You can say that Black lives matter without doing anything to ensure that they do.
You also can quietly demonstrate your commitment to that prospect without ever calling wider attention to the issue.
But the 1-2 punch of publicly expressing a faith that you also live out in deeds is a combination that can be both powerful and powerfully unsettling.
An East Aurora church found that out when a complaint about its Black Lives Matter banner drew the ire of village officials, who cited zoning rules in saying the banner was too big and – when combined with another social justice sign – put the church over the limit on the number of ways it could express its convictions.
In other words, keep your faith and your convictions – or at least that conviction – to yourself.
But the small church would not back down or be quiet. Instead, it was looking for legal help to press its First Amendment case after the village also barred it from using a lawyer who wanted to help because the attorney had previously represented the village in another sign dispute.
Fortunately, common sense or the law – or some combination of the two – prevailed.
Last week the Unitarian Universalist Church of East Aurora won variances from the village Zoning Board of Appeals to turn the temporary banner into a permanent 4-foot-by-8-foot sign in addition to its existing sign with the church name. That’s one more sign than is typically allowed, and larger than the normal 6 square feet.
Rich Moglia-Cannon, board chairman of the 31-member church, credits Mayor Peter Mercurio with reaching out and trying to facilitate a compromise after the controversy was outlined last fall in The Buffalo News.
He said that led to a back and forth over a couple of months that resulted in the church being able to “continue to send our message to the community.”
Mercurio deflected any credit to zoning and code enforcement officials for working out a resolution. The compromise averted a court fight and still resulted in the church being able to communicate its message in a form large enough to have an impact.
Though initially described as 4 feet by 8 feet, village officials said the Black Lives Matter banner actually is 4 feet by 12 feet and the new sign now will be 4-by-8. Moglia-Cannon said that will allow it to fit between windows on the church wall facing Buffalo Road and still get the message across.
“The big thing was being able to see it from the road easily,” he said.
The village hid behind zoning ordinances for the residential neighborhood where the church is located, and insisted its crackdown in response to a complaint was content neutral. It was just a coincidence that it decided to drop the hammer on that particular message.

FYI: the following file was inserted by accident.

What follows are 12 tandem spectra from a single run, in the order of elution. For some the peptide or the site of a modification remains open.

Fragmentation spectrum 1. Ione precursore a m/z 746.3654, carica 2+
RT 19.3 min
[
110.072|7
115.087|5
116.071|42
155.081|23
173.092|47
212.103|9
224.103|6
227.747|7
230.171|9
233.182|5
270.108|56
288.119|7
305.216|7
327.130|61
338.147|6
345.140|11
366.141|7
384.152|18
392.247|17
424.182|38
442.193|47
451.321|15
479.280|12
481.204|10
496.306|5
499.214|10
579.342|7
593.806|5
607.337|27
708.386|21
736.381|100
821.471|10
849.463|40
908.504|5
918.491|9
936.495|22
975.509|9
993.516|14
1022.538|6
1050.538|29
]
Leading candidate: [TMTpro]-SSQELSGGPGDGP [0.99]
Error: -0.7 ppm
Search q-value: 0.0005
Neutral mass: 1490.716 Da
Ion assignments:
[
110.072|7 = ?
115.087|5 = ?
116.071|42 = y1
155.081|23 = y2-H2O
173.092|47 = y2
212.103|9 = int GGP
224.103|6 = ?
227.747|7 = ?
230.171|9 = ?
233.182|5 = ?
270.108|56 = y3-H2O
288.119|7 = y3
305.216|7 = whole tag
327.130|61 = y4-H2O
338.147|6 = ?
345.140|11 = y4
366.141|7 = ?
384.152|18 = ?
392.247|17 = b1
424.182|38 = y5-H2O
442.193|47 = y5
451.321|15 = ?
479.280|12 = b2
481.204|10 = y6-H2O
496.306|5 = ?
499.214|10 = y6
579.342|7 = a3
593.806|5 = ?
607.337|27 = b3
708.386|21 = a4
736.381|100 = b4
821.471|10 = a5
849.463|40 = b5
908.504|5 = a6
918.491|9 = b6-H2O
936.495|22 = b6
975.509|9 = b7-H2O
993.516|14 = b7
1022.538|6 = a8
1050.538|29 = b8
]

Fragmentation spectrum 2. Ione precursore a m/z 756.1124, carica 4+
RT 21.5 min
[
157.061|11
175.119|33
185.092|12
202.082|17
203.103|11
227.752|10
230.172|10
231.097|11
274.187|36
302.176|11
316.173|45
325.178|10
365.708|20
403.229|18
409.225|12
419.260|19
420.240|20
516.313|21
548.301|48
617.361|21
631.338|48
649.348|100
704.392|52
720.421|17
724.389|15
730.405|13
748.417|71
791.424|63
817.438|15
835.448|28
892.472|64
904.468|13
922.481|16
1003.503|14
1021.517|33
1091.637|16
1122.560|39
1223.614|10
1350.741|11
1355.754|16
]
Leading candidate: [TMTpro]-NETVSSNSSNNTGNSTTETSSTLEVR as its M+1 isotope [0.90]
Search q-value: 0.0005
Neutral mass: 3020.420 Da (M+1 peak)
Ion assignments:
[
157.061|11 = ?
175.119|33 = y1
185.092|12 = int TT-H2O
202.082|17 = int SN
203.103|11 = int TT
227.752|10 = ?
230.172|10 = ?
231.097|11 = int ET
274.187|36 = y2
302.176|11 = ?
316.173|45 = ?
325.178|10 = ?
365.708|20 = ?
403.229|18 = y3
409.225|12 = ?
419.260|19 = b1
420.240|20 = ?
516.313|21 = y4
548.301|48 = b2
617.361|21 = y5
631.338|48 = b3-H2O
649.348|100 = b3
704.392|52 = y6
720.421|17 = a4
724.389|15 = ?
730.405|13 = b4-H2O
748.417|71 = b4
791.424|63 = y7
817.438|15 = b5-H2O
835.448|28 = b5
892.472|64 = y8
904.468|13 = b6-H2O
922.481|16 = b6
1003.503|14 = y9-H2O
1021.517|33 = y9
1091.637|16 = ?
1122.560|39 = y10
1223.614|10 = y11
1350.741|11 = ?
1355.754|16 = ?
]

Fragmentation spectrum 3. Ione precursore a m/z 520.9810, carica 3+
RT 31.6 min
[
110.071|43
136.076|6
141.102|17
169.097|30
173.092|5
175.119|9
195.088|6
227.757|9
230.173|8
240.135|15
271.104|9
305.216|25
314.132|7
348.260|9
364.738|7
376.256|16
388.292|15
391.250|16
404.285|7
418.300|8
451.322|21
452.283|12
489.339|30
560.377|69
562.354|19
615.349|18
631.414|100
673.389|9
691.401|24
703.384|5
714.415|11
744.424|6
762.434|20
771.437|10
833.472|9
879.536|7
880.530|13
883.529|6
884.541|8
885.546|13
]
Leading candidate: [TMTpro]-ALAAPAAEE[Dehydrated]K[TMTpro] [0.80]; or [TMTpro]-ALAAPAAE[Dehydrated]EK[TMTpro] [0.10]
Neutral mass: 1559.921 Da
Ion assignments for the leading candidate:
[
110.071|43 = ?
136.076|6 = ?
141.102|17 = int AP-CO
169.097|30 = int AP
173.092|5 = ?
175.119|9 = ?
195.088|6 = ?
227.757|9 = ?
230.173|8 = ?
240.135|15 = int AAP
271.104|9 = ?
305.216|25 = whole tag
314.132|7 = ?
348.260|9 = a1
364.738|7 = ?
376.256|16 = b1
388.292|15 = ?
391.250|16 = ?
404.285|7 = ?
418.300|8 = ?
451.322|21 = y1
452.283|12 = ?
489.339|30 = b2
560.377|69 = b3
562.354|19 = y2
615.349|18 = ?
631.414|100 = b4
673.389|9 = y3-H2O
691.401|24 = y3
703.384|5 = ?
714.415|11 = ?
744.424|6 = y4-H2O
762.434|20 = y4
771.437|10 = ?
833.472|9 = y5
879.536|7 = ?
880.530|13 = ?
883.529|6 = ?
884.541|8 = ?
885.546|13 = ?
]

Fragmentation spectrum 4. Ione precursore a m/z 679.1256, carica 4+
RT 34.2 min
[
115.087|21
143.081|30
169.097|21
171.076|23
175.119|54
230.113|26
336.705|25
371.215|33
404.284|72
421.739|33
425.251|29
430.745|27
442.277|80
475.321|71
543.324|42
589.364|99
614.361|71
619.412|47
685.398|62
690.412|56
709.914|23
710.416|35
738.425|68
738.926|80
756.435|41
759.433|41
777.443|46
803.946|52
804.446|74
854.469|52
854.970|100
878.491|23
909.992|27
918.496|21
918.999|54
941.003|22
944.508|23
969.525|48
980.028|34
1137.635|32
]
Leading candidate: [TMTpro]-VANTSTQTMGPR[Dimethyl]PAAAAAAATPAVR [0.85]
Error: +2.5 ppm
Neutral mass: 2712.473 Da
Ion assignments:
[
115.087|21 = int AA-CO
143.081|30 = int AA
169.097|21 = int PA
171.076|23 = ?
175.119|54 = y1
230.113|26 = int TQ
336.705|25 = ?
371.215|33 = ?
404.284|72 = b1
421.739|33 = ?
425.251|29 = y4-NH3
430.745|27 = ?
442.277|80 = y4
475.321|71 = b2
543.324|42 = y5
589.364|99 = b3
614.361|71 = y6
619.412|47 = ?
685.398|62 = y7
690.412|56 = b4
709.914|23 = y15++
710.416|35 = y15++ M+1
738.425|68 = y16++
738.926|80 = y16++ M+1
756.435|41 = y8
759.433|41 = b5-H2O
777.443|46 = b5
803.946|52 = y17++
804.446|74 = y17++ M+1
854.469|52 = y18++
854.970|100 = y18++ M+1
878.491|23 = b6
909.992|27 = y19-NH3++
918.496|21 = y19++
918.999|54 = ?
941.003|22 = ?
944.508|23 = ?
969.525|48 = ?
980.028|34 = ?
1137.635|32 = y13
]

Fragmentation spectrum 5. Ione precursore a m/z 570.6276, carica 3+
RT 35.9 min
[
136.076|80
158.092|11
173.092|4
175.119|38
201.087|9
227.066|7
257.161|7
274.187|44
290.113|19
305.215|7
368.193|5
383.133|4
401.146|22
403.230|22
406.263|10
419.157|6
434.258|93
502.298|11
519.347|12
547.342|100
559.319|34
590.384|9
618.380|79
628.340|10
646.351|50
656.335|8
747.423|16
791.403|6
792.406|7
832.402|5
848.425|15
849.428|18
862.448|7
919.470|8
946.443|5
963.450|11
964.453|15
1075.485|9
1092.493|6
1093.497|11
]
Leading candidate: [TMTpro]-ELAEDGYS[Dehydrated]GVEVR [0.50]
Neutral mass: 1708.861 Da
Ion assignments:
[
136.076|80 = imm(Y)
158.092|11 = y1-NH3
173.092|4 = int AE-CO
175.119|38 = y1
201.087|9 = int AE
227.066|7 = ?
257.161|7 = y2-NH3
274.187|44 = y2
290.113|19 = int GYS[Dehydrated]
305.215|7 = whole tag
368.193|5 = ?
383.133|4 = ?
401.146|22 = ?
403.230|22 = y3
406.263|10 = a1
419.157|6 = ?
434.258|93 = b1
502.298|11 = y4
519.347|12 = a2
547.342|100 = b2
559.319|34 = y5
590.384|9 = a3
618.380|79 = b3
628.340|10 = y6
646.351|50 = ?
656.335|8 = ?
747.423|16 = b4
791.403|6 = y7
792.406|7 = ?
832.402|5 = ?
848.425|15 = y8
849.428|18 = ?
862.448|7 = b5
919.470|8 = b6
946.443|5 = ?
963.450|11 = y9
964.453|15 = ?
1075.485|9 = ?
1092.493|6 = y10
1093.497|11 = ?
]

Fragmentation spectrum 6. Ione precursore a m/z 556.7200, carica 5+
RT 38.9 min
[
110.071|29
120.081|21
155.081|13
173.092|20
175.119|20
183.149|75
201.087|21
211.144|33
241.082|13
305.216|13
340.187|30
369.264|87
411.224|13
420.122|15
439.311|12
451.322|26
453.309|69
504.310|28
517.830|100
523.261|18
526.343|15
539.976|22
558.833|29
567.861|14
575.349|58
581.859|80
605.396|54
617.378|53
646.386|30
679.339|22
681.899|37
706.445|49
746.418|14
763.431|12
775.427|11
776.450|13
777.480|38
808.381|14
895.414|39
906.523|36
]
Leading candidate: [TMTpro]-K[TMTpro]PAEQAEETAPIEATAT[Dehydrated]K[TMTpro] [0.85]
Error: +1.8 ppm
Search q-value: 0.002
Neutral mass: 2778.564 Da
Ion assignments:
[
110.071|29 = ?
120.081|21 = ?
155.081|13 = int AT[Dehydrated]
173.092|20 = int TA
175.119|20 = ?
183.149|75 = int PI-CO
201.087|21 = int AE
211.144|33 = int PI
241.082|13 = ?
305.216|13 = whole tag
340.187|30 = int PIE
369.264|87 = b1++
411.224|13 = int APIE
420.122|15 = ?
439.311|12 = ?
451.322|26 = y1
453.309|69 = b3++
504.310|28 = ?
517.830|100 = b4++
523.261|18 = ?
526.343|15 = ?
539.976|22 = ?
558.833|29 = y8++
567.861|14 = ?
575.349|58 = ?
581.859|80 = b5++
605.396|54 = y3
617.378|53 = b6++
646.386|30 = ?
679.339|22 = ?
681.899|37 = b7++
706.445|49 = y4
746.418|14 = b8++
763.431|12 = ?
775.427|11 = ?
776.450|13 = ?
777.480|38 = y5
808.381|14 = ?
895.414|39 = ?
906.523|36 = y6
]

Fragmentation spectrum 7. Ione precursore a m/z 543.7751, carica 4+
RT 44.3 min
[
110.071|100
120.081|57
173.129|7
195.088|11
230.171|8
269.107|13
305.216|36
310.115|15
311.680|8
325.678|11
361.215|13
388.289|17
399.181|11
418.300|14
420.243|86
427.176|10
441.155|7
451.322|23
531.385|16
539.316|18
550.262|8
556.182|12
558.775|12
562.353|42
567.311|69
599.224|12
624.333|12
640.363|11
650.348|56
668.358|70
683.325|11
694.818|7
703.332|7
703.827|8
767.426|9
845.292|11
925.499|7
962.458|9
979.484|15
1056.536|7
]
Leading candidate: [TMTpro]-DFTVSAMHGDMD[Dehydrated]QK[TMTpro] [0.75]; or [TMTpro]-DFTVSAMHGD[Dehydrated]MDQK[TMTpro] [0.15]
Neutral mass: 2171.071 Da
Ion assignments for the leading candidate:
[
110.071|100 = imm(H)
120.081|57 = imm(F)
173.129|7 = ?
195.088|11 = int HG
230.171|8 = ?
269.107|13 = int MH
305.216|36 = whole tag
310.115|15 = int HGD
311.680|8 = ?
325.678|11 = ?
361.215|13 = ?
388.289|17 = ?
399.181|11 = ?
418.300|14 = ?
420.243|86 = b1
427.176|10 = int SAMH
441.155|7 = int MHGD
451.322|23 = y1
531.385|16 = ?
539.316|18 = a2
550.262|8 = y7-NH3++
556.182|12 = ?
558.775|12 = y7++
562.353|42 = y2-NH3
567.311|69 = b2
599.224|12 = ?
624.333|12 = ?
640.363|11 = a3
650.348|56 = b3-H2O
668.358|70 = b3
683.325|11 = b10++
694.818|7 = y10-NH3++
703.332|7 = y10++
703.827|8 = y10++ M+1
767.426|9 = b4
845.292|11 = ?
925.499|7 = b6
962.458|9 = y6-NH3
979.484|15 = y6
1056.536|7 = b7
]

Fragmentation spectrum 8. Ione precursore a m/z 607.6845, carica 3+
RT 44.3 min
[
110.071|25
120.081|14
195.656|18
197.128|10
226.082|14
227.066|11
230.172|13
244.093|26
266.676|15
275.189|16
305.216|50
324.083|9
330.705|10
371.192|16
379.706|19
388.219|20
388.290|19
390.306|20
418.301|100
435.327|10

My hunch is that, in addition to violating the First Amendment, that explanation also violated the Ninth Commandment – the one about bearing false witness.
Had the dispute gone to court, attorney Barry N. Covert said the village ordinance, especially the limit on the number of signs, would have been “problematic” as a curb on political discourse.
Covert took up the church’s cause after learning of its legal quandary after the village nixed its first attorney.
“I think it is important for First Amendment purposes for any organization to be able to assert their message and engage in social discourse,” Covert said.
While all of the focus has been on the banner, the church dedicated to social justice realizes that the sign itself has to be merely symbolic of a commitment that runs much deeper, particularly in a community that Census Bureau figures show is less than 2% Black.
To that end, it held monthly Black Lives Matter vigils through November, until Covid-19 “orange zone” restrictions prohibited such gatherings. In line with the thinking that it is no longer enough to be passively nonracist – as in hiding behind zoning codes – the church has launched a “how to be an anti-racist” program facilitated by a Black psychologist. Some village leaders might want to attend.
The church also has brought in African American speakers to diversify its Sunday services and gotten involved with Buffalo's Michigan Street African American Heritage Corridor Commission to educate members about the Black history made in Western New York.
Moglia-Cannon realizes those are small steps, but that is where change begins. He was gratified by the amount of support shown at the monthly vigils, and doesn't believe the majority of residents are closed-minded. Over the coming months, the small congregation will discuss what it can do on a larger scale, alone or by working with other organizations.
“You’ve got to start somewhere,” he said, “and these are the things that have to happen in order to tackle a bigger project, or a bigger goal.”
Moglia-Cannon also praised Mercurio for his letter in the East Aurora Advertiser last week after the town GOP put out a call for candidates who, among other things, oppose multiculturalism and then defended it to WKBW-TV. The mayor decried “divisive attitudes – the ones causing so many Americans so much stress.” He added that East Aurora is open to “any upstanding person who wants to join us. All are welcome! Any color, gender, religion, be anything you want – just be a good neighbor .... It’s that easy. That is what we are about. Not excluding certain people and cultures, not yelling or hatred.”
Moglia-Cannon said Mercurio’s statement was especially timely, given the current climate.
“Words matter right now,” he said. “Him having the courage to step forward and make the statement was really important.”
So is the statement the church is making that Black Lives Matter. It might eventually change the sign to lay down some other social justice marker.
But for now, that’s the message that needs to be heard – especially in a place where some don't want to hear it.